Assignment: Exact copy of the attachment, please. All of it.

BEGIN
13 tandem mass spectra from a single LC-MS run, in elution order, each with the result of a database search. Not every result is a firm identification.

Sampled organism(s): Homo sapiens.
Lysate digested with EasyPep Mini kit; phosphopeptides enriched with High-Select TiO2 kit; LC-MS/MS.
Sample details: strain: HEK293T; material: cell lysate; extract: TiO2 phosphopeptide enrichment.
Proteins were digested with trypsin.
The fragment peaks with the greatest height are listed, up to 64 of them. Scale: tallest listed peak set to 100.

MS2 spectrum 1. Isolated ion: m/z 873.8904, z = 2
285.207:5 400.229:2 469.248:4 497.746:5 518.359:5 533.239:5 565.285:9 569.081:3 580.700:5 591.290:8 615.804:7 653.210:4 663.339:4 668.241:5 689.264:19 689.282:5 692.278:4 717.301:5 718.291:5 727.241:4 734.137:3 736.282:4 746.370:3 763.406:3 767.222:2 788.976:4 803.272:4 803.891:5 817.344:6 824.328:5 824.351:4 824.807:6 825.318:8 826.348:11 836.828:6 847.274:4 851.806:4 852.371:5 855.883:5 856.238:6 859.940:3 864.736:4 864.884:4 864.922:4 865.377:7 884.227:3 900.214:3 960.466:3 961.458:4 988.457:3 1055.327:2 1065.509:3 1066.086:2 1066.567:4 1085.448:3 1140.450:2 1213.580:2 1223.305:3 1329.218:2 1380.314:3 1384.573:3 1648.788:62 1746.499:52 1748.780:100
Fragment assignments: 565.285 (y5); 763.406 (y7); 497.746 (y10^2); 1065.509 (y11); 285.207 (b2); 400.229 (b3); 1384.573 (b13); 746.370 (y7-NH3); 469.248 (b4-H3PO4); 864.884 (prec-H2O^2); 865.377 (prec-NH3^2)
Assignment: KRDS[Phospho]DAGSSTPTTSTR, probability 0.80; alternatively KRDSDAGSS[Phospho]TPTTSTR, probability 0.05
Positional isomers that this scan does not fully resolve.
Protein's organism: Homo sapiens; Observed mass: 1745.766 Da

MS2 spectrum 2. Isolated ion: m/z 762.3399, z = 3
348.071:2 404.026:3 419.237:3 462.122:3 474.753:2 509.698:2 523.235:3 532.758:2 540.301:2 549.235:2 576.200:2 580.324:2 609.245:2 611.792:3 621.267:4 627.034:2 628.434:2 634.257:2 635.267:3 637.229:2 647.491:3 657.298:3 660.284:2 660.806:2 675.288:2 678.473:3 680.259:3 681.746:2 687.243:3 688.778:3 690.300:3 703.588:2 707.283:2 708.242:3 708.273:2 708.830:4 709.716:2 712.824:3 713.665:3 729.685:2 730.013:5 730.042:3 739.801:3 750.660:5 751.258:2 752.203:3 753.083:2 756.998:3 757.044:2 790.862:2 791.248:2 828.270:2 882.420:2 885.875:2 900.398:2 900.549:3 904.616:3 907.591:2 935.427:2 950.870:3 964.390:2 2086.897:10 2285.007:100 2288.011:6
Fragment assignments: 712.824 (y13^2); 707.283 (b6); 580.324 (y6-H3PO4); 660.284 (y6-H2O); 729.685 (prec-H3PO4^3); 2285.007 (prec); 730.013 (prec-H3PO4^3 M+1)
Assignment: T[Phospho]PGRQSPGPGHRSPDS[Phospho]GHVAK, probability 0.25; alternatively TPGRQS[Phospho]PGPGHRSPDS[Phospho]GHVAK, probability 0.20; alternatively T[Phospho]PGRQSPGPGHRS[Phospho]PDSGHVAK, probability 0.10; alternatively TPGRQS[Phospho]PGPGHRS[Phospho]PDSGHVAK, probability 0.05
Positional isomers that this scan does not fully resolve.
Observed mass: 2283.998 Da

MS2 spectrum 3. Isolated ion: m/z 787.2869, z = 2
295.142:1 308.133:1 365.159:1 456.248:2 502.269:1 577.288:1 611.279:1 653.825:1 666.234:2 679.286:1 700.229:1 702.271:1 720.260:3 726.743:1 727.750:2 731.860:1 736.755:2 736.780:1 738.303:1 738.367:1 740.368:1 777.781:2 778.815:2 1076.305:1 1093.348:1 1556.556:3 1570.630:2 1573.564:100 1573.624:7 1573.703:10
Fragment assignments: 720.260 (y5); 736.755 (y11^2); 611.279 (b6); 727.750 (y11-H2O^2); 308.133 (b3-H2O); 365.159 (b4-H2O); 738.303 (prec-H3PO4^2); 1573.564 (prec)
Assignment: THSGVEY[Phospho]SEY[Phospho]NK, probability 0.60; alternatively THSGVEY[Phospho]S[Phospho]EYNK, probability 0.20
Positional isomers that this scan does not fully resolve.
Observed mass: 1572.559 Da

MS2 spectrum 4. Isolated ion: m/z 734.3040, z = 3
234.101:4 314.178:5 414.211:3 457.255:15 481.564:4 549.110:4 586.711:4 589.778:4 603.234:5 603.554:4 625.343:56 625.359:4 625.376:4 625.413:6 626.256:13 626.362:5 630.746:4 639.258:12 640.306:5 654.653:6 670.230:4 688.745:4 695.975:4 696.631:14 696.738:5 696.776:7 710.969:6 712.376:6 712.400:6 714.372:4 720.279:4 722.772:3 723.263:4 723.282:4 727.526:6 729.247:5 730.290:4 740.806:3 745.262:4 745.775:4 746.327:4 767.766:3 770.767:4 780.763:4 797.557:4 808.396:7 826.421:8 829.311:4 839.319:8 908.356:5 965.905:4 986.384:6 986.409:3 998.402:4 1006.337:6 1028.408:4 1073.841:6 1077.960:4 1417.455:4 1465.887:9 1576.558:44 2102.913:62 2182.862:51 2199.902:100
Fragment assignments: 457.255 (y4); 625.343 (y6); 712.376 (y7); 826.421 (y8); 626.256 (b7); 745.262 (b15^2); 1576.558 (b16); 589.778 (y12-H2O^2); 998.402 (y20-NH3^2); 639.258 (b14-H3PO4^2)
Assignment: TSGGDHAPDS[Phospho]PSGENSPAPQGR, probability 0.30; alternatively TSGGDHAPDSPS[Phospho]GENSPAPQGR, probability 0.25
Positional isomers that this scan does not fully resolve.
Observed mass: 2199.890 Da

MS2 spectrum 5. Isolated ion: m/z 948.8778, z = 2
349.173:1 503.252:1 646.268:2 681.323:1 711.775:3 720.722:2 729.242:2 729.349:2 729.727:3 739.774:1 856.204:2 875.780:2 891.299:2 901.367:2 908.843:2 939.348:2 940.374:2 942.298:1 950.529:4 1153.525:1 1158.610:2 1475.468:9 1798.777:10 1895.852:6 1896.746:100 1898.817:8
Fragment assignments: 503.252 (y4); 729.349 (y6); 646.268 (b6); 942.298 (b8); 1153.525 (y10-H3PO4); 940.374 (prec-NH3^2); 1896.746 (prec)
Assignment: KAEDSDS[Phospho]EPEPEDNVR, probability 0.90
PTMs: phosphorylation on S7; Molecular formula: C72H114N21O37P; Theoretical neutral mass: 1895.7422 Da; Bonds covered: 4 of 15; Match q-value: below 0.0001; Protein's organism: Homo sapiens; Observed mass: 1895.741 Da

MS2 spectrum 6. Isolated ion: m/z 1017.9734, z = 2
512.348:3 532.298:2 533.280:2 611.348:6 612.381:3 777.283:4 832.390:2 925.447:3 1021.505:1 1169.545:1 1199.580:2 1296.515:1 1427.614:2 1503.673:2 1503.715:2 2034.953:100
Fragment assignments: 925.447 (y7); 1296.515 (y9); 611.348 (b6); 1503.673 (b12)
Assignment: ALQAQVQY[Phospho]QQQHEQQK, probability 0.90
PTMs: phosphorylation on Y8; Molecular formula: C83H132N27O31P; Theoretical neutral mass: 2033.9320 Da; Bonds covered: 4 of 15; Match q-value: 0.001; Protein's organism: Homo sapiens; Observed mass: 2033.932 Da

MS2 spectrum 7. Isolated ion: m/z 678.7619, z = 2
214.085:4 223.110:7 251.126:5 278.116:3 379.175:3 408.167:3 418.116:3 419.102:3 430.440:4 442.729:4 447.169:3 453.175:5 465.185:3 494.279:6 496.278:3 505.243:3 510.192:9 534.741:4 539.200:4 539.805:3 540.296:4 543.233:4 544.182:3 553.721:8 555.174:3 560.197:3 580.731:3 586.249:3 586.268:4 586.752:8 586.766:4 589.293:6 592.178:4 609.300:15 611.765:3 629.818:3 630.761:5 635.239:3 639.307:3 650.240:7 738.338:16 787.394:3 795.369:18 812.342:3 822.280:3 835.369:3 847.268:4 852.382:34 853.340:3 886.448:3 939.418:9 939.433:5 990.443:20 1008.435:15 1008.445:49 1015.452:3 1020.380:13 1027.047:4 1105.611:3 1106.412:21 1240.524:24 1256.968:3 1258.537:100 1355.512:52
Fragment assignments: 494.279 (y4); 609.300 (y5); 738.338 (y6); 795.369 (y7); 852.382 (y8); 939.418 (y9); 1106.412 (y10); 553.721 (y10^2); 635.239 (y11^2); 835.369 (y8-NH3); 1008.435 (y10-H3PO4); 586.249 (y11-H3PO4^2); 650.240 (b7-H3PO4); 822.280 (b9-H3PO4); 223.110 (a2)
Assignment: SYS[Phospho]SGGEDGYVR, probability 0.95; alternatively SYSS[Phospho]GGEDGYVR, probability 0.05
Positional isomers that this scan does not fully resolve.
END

13 tandem mass spectra from a single LC-MS run, in elution order, each with the result of a database search. Not every result is a firm identification.

Sampled organism(s): Homo sapiens.
Lysate digested with EasyPep Mini kit; phosphopeptides enriched with High-Select TiO2 kit; LC-MS/MS.
Sample details: strain: HEK293T; material: cell lysate; extract: TiO2 phosphopeptide enrichment.
Proteins were digested with trypsin.
The fragment peaks with the greatest height are listed, up to 64 of them. Scale: tallest listed peak set to 100.

MS2 spectrum 1. Isolated ion: m/z 873.8904, z = 2
285.207:5 400.229:2 469.248:4 497.746:5 518.359:5 533.239:5 565.285:9 569.081:3 580.700:5 591.290:8 615.804:7 653.210:4 663.339:4 668.241:5 689.264:19 689.282:5 692.278:4 717.301:5 718.291:5 727.241:4 734.137:3 736.282:4 746.370:3 763.406:3 767.222:2 788.976:4 803.272:4 803.891:5 817.344:6 824.328:5 824.351:4 824.807:6 825.318:8 826.348:11 836.828:6 847.274:4 851.806:4 852.371:5 855.883:5 856.238:6 859.940:3 864.736:4 864.884:4 864.922:4 865.377:7 884.227:3 900.214:3 960.466:3 961.458:4 988.457:3 1055.327:2 1065.509:3 1066.086:2 1066.567:4 1085.448:3 1140.450:2 1213.580:2 1223.305:3 1329.218:2 1380.314:3 1384.573:3 1648.788:62 1746.499:52 1748.780:100
Fragment assignments: 565.285 (y5); 763.406 (y7); 497.746 (y10^2); 1065.509 (y11); 285.207 (b2); 400.229 (b3); 1384.573 (b13); 746.370 (y7-NH3); 469.248 (b4-H3PO4); 864.884 (prec-H2O^2); 865.377 (prec-NH3^2)
Assignment: KRDS[Phospho]DAGSSTPTTSTR, probability 0.80; alternatively KRDSDAGSS[Phospho]TPTTSTR, probability 0.05
Positional isomers that this scan does not fully resolve.
Protein's organism: Homo sapiens; Observed mass: 1745.766 Da

MS2 spectrum 2. Isolated ion: m/z 762.3399, z = 3
348.071:2 404.026:3 419.237:3 462.122:3 474.753:2 509.698:2 523.235:3 532.758:2 540.301:2 549.235:2 576.200:2 580.324:2 609.245:2 611.792:3 621.267:4 627.034:2 628.434:2 634.257:2 635.267:3 637.229:2 647.491:3 657.298:3 660.284:2 660.806:2 675.288:2 678.473:3 680.259:3 681.746:2 687.243:3 688.778:3 690.300:3 703.588:2 707.283:2 708.242:3 708.273:2 708.830:4 709.716:2 712.824:3 713.665:3 729.685:2 730.013:5 730.042:3 739.801:3 750.660:5 751.258:2 752.203:3 753.083:2 756.998:3 757.044:2 790.862:2 791.248:2 828.270:2 882.420:2 885.875:2 900.398:2 900.549:3 904.616:3 907.591:2 935.427:2 950.870:3 964.390:2 2086.897:10 2285.007:100 2288.011:6
Fragment assignments: 712.824 (y13^2); 707.283 (b6); 580.324 (y6-H3PO4); 660.284 (y6-H2O); 729.685 (prec-H3PO4^3); 2285.007 (prec); 730.013 (prec-H3PO4^3 M+1)
Assignment: T[Phospho]PGRQSPGPGHRSPDS[Phospho]GHVAK, probability 0.25; alternatively TPGRQS[Phospho]PGPGHRSPDS[Phospho]GHVAK, probability 0.20; alternatively T[Phospho]PGRQSPGPGHRS[Phospho]PDSGHVAK, probability 0.10; alternatively TPGRQS[Phospho]PGPGHRS[Phospho]PDSGHVAK, probability 0.05
Positional isomers that this scan does not fully resolve.
Observed mass: 2283.998 Da

MS2 spectrum 3. Isolated ion: m/z 787.2869, z = 2
295.142:1 308.133:1 365.159:1 456.248:2 502.269:1 577.288:1 611.279:1 653.825:1 666.234:2 679.286:1 700.229:1 702.271:1 720.260:3 726.743:1 727.750:2 731.860:1 736.755:2 736.780:1 738.303:1 738.367:1 740.368:1 777.781:2 778.815:2 1076.305:1 1093.348:1 1556.556:3 1570.630:2 1573.564:100 1573.624:7 1573.703:10
Fragment assignments: 720.260 (y5); 736.755 (y11^2); 611.279 (b6); 727.750 (y11-H2O^2); 308.133 (b3-H2O); 365.159 (b4-H2O); 738.303 (prec-H3PO4^2); 1573.564 (prec)
Assignment: THSGVEY[Phospho]SEY[Phospho]NK, probability 0.60; alternatively THSGVEY[Phospho]S[Phospho]EYNK, probability 0.20
Positional isomers that this scan does not fully resolve.
Observed mass: 1572.559 Da

MS2 spectrum 4. Isolated ion: m/z 734.3040, z = 3
234.101:4 314.178:5 414.211:3 457.255:15 481.564:4 549.110:4 586.711:4 589.778:4 603.234:5 603.554:4 625.343:56 625.359:4 625.376:4 625.413:6 626.256:13 626.362:5 630.746:4 639.258:12 640.306:5 654.653:6 670.230:4 688.745:4 695.975:4 696.631:14 696.738:5 696.776:7 710.969:6 712.376:6 712.400:6 714.372:4 720.279:4 722.772:3 723.263:4 723.282:4 727.526:6 729.247:5 730.290:4 740.806:3 745.262:4 745.775:4 746.327:4 767.766:3 770.767:4 780.763:4 797.557:4 808.396:7 826.421:8 829.311:4 839.319:8 908.356:5 965.905:4 986.384:6 986.409:3 998.402:4 1006.337:6 1028.408:4 1073.841:6 1077.960:4 1417.455:4 1465.887:9 1576.558:44 2102.913:62 2182.862:51 2199.902:100
Fragment assignments: 457.255 (y4); 625.343 (y6); 712.376 (y7); 826.421 (y8); 626.256 (b7); 745.262 (b15^2); 1576.558 (b16); 589.778 (y12-H2O^2); 998.402 (y20-NH3^2); 639.258 (b14-H3PO4^2)
Assignment: TSGGDHAPDS[Phospho]PSGENSPAPQGR, probability 0.30; alternatively TSGGDHAPDSPS[Phospho]GENSPAPQGR, probability 0.25
Positional isomers that this scan does not fully resolve.
Observed mass: 2199.890 Da

MS2 spectrum 5. Isolated ion: m/z 948.8778, z = 2
349.173:1 503.252:1 646.268:2 681.323:1 711.775:3 720.722:2 729.242:2 729.349:2 729.727:3 739.774:1 856.204:2 875.780:2 891.299:2 901.367:2 908.843:2 939.348:2 940.374:2 942.298:1 950.529:4 1153.525:1 1158.610:2 1475.468:9 1798.777:10 1895.852:6 1896.746:100 1898.817:8
Fragment assignments: 503.252 (y4); 729.349 (y6); 646.268 (b6); 942.298 (b8); 1153.525 (y10-H3PO4); 940.374 (prec-NH3^2); 1896.746 (prec)
Assignment: KAEDSDS[Phospho]EPEPEDNVR, probability 0.90
PTMs: phosphorylation on S7; Molecular formula: C72H114N21O37P; Theoretical neutral mass: 1895.7422 Da; Bonds covered: 4 of 15; Match q-value: below 0.0001; Protein's organism: Homo sapiens; Observed mass: 1895.741 Da

MS2 spectrum 6. Isolated ion: m/z 1017.9734, z = 2
512.348:3 532.298:2 533.280:2 611.348:6 612.381:3 777.283:4 832.390:2 925.447:3 1021.505:1 1169.545:1 1199.580:2 1296.515:1 1427.614:2 1503.673:2 1503.715:2 2034.953:100
Fragment assignments: 925.447 (y7); 1296.515 (y9); 611.348 (b6); 1503.673 (b12)
Assignment: ALQAQVQY[Phospho]QQQHEQQK, probability 0.90
PTMs: phosphorylation on Y8; Molecular formula: C83H132N27O31P; Theoretical neutral mass: 2033.9320 Da; Bonds covered: 4 of 15; Match q-value: 0.001; Protein's organism: Homo sapiens; Observed mass: 2033.932 Da

MS2 spectrum 7. Isolated ion: m/z 678.7619, z = 2
214.085:4 223.110:7 251.126:5 278.116:3 379.175:3 408.167:3 418.116:3 419.102:3 430.440:4 442.729:4 447.169:3 453.175:5 465.185:3 494.279:6 496.278:3 505.243:3 510.192:9 534.741:4 539.200:4 539.805:3 540.296:4 543.233:4 544.182:3 553.721:8 555.174:3 560.197:3 580.731:3 586.249:3 586.268:4 586.752:8 586.766:4 589.293:6 592.178:4 609.300:15 611.765:3 629.818:3 630.761:5 635.239:3 639.307:3 650.240:7 738.338:16 787.394:3 795.369:18 812.342:3 822.280:3 835.369:3 847.268:4 852.382:34 853.340:3 886.448:3 939.418:9 939.433:5 990.443:20 1008.435:15 1008.445:49 1015.452:3 1020.380:13 1027.047:4 1105.611:3 1106.412:21 1240.524:24 1256.968:3 1258.537:100 1355.512:52
Fragment assignments: 494.279 (y4); 609.300 (y5); 738.338 (y6); 795.369 (y7); 852.382 (y8); 939.418 (y9); 1106.412 (y10); 553.721 (y10^2); 635.239 (y11^2); 835.369 (y8-NH3); 1008.435 (y10-H3PO4); 586.249 (y11-H3PO4^2); 650.240 (b7-H3PO4); 822.280 (b9-H3PO4); 223.110 (a2)
Assignment: SYS[Phospho]SGGEDGYVR, probability 0.95; alternatively SYSS[Phospho]GGEDGYVR, probability 0.05
Positional isomers that this scan does not fully resolve.